Abba Antony of Egypt

Amma Sarah

Amma Theodora

Too often, the desert mothers get pushed aside, especially in intellectual conversations; they are hardly ever mentioned.  I do not want anyone to think that I am on some sort of “feminist kick” but I think this is really insulting to these brilliant and lovely women, and I think their feelings must be a little hurt that we ignore them so much.  So I am going to pay attention to them if no one else will, and maybe if people try the bahkhoors I make for them and like them, this will inspire them to read more about them.

This series of incense is an intense study in experimenting with native flavors and aromatics (al-Khindi would at least be impressed that I’m trying, if I am not always successfull. <laugh!>).  I have not stretched my nose this far before and although I am not unhappy about it, I still feel I may be missing something and that I haven’t gotten it quite perfect yet.

But I want to preserve the sayings that I have been reading, while I work.  I have them printed out and taped above my work table, so that I can read a sentence or two, and then keep working on the formula.  It helps to keep me focused on what I am trying to achieve.  With these two women, these desert mothers, I am trying to create the scent of the white (no doubt silk) robes our Lord has given them in Heaven.  Naturally, this is really impossible, because we don’t know what scents there are in Heaven…and of course, everything I do, think and am, stinks in comparison…but still, my work is mainly about if it were possible, what would it smell like?  And Our Lord says that with Him, all things are possible!

Here’s some of the sayings from these extraordinary women, and after reading them, maybe you will see where I am going with this.

Amma Theodora

She also said that neither asceticism, nor vigils nor any kind of suffering are able to save, only true humility can do that. There was an anchorite who was able to banish the demons; and he asked them, ‘What makes you go away? Is it fasting?’ They replied, ‘We do not eat or drink.’ ‘Is it vigils?’ They replied, ‘We do not sleep.’ ‘Is it separation from the world?’ ‘We live in the deserts.’ ‘What power sends you away then?’ They said, ‘Nothing can overcome us, but only humility.’ ‘Do you see how humility is victorious over the demons?’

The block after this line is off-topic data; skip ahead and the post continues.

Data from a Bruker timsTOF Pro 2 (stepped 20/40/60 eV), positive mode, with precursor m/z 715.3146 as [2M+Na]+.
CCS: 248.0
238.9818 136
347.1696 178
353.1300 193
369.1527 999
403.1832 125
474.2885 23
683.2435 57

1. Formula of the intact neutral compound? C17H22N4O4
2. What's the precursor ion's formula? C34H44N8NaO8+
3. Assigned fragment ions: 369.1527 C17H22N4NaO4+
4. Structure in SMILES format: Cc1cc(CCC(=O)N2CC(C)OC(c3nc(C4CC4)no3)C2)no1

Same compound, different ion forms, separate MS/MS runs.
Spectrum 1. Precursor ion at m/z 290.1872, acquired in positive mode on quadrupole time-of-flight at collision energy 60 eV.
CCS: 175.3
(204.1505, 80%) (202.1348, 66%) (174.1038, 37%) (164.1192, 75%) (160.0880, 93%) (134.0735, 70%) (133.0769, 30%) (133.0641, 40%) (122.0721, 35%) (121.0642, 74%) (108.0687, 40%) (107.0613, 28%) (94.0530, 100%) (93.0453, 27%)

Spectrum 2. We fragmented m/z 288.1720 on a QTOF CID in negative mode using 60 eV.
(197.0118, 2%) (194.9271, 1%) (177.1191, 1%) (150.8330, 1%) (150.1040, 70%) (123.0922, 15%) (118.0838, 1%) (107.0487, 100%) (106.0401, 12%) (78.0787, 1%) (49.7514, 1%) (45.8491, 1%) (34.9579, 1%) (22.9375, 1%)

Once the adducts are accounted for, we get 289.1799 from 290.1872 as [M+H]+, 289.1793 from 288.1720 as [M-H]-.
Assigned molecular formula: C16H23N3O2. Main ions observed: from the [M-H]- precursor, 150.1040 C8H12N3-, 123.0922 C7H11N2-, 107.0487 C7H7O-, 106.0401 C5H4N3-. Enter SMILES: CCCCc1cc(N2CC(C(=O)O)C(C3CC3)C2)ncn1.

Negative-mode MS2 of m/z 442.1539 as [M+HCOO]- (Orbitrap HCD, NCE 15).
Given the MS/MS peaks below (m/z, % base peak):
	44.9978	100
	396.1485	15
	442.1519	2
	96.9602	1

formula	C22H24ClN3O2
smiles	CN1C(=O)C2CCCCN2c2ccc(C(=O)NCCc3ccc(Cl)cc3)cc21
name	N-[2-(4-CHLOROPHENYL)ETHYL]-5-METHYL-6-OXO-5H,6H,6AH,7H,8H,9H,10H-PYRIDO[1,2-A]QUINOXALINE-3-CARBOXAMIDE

Amma Theodora also said, ‘There was a monk, who, because of the great number of his temptations said, “I will go away from here.” As he was putting on his sandals, he saw another man who was also putting on his sandals and this other monk said to him, “Is it on my account that you are going away? Because I go before you wherever you are going.”

The same Amma was asked about the conversations one hears; ‘If one is habitually listening to secular speech, how can one yet live for God alone, as you suggest?’ She said, ‘Just as when you are sitting at table and there are many courses, you take some but without pleasure, so when secular conversations come your way, have your heart turned towards God, and thanks to this disposition, you will hear them without pleasure, and they will not do you any harm.’

Amma Sarah

Once the same spirit of fornication attacked her more insistently, reminding her of the vanities of the world. But she gave herself up to the fear of God and to asceticism and went up onto her little terrace to pray. Then the spirit of fornication appeared corporally to her and said, ‘Sarah, you have overcome me.’ But she said, ‘It is not I who have overcome you, but my master, Christ.’

It was said concerning her that for sixty years she lived beside a river and never lifted her eyes to look at it.

Another time, two old men, great anchorites, came to the district of Pelusia to visit her. When they arrived one said to the other, ‘Let us humiliate this old woman.’ So they said to her, ‘Be careful not to become conceited thinking to yourself: “Look how anchorites are coming to see me, a mere woman.” ‘But Amma Sarah said to them, ‘According to nature I am a woman, but not according to my thoughts.’

Amma Sarah said, ‘If I prayed God that all men should approve of my conduct, I should find myself a penitent at the door of each one, but I shall rather pray that my heart may be pure towards all.’

She also said, ‘I put out my foot to ascend the ladder, and I place death before my eyes before going up it.’

She also said, ‘It is good to give alms for men’s sake. Even if it is only done to please men, through it one can begin to seek to please God.’

Some monks of Scetis came one day to visit Amma Sarah. She offered them a small basket of fruit. They left the good fruit and ate the bad. So she said to them, ‘You are true monks of Scetis.’

She also said to the brothers, ‘It is I who am a man, you who are women.’

This Coptic nun was photographed in 1936.  She lived to be 115 years old and was martyred for Christ in 1976.

This Coptic nun was photographed in 1936. She lived to be 115 years old and was martyred for Christ in 1976.